On October 3, 2008, President Bush signed into law the “Emergency Economic Stabilization Act of 2008.” This bill extended tax credits for energy efficient home improvements (windows, doors, roofs, insulation, HVAC, and non-solar water heaters). Tax credits for these residential products, which had expired at the end of 2007, will now be available for improvements made during 2009. However, improvements made during 2008 are not eligible for a tax credit.
The bill also extended tax credits for solar energy systems and fuel cells to 2016. New tax credits were established for small wind energy systems and plug-in hybrid electric vehicles. Tax credits for builders of new energy efficient homes and tax deductions for owners and designers of energy efficient commercial buildings were also extended.
Federal Tax Credits for Energy Efficiency includes:
- Tax Credits for Consumers
- Tax Credits for Home Builders
- Tax Deductions for Commercial Buildings
- For More Information
**Please note, not all ENERGY STAR qualified homes and products qualify for a tax credit. These tax credits are available for a number of products at the highest efficiency levels, which typically cost much more than standard products. If, for whatever reason, you decide not to purchase a product covered by the tax credit, you may still consider purchasing an ENERGY STAR product. ENERGY STAR distinguishes energy efficient products which, although they may cost more to purchase than standard models, will pay you back in lower energy bills within a reasonable amount of time, without a tax credit.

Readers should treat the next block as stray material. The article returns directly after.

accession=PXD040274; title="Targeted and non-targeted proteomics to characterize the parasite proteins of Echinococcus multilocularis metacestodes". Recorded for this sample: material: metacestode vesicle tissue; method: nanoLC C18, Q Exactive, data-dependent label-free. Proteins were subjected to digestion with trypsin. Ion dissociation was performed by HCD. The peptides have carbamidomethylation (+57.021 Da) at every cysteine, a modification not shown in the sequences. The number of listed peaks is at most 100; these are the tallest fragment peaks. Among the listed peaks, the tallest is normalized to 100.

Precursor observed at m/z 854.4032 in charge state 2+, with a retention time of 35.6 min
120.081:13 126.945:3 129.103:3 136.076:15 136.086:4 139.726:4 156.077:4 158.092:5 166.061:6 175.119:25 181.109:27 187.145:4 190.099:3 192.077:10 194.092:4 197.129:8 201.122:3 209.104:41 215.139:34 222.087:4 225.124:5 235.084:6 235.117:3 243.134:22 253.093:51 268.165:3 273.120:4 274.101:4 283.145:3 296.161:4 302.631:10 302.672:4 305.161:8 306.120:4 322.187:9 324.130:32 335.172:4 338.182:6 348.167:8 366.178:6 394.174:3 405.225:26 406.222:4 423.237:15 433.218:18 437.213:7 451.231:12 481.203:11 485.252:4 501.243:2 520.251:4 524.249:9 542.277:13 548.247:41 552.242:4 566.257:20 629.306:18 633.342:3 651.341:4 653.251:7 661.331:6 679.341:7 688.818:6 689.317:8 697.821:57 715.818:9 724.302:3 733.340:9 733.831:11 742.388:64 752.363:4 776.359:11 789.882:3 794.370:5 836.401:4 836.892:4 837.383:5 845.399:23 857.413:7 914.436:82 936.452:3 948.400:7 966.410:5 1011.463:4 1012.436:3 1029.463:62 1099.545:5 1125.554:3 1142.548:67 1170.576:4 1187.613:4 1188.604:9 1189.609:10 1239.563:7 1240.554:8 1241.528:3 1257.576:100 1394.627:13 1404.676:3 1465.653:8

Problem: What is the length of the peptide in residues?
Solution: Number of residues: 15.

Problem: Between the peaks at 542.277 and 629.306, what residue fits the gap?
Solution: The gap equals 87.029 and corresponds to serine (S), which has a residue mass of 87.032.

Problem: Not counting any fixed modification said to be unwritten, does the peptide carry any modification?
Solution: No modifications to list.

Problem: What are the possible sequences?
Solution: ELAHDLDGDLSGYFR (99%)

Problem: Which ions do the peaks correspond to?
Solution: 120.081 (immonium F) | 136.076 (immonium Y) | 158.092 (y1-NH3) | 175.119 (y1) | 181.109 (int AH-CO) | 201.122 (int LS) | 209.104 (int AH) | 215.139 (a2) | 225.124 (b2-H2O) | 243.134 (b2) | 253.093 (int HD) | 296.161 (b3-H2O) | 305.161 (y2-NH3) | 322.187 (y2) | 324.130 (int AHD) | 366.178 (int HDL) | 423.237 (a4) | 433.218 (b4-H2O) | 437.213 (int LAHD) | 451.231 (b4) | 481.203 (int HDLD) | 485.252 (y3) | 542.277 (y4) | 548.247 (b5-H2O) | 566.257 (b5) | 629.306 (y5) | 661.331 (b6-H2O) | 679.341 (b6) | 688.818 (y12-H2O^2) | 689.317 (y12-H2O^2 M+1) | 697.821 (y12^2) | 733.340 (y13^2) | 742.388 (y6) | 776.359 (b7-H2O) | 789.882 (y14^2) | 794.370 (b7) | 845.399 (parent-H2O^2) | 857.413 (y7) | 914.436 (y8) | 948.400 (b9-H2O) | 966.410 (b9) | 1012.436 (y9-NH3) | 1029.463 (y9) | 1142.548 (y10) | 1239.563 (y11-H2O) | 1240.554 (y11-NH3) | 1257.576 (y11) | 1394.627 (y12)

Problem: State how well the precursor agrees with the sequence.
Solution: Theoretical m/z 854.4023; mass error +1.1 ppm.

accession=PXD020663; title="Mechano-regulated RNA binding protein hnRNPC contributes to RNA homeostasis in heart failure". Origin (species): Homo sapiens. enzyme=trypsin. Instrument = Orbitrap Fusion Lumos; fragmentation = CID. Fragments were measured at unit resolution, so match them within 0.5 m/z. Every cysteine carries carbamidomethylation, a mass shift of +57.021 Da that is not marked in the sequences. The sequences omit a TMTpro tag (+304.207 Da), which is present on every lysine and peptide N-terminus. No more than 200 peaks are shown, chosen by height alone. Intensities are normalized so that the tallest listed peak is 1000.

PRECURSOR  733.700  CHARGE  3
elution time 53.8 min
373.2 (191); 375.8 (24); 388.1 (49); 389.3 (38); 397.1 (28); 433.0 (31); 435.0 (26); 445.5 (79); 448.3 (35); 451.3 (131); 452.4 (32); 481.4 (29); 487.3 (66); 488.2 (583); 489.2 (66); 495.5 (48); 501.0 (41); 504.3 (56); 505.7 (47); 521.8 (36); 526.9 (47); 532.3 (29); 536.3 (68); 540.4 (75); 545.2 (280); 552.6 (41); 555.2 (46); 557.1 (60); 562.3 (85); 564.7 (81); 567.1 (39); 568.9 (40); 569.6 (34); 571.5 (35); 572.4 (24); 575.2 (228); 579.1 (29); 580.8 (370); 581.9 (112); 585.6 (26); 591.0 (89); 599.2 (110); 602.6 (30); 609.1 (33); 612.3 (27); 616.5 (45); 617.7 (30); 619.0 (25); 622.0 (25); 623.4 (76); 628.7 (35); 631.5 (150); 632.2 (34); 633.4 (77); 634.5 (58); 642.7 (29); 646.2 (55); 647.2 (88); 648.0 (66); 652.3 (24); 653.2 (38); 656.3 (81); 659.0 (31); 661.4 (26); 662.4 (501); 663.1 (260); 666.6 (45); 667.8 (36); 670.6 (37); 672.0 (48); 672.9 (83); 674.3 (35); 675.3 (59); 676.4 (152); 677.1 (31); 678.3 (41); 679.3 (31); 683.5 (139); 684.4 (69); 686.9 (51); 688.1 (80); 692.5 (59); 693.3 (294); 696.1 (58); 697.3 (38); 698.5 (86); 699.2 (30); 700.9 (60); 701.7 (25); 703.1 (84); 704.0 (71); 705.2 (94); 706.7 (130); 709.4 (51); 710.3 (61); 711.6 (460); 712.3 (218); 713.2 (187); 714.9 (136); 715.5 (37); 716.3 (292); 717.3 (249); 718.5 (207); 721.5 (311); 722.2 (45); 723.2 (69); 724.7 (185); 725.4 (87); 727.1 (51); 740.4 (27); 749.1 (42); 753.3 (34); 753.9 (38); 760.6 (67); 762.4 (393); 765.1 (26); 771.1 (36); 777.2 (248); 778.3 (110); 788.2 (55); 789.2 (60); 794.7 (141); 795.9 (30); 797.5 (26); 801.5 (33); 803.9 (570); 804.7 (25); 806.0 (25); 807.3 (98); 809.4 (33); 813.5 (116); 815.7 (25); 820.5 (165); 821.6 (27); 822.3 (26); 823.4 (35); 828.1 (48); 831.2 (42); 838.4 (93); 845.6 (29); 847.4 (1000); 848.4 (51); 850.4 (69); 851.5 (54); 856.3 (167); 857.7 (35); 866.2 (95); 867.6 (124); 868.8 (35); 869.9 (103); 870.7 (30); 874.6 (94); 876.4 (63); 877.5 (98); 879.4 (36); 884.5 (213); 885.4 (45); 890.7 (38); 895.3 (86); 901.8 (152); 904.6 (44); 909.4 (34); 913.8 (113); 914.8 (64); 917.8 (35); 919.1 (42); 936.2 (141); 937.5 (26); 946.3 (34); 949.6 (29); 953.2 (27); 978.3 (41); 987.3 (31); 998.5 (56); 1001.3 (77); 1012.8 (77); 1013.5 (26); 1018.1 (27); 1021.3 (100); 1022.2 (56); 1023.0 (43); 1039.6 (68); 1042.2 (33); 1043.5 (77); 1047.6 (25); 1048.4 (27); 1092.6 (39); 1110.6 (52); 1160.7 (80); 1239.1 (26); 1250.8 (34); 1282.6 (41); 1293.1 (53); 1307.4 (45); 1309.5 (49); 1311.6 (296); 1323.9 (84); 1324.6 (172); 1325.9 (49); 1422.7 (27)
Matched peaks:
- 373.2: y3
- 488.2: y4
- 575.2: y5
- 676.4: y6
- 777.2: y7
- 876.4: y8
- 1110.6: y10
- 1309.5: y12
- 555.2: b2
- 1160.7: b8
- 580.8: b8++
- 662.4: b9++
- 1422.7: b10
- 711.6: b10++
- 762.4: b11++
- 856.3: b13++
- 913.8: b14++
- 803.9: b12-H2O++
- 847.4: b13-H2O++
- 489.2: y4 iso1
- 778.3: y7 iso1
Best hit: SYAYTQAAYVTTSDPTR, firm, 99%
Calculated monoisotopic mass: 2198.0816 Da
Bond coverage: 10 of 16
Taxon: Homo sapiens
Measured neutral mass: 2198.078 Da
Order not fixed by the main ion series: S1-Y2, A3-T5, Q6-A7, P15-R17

Tax Credits for Consumers:
Home improvement tax credits are available for home improvements “placed in service” from January 1, 2009 through December 31, 2009. Any qualified home improvements made in 2008 are not eligible for the tax credit.
Home improvement tax credits are available for insulation, replacement windows, non-solar water heaters, and certain high efficiency heating and cooling equipment. See chart. The maximum amount that a taxplayer may claim from all of these tax credits combined is $500 over the lifetime of the tax credit (2006, 2007 & 2009).
If you are building a new home, you do not qualify for the tax credits for “eligible building envelope components” (windows, doors, insulation, roofs) or “qualified energy property” (HVAC & non-solar water heaters). However, the tax credit for photovoltaics, solar water heaters, small wind systems and fuel cells is available for homeowners building new homes.
The Internal Revenue Service (IRS) guidance for consumers: IRS Notice 2006-26.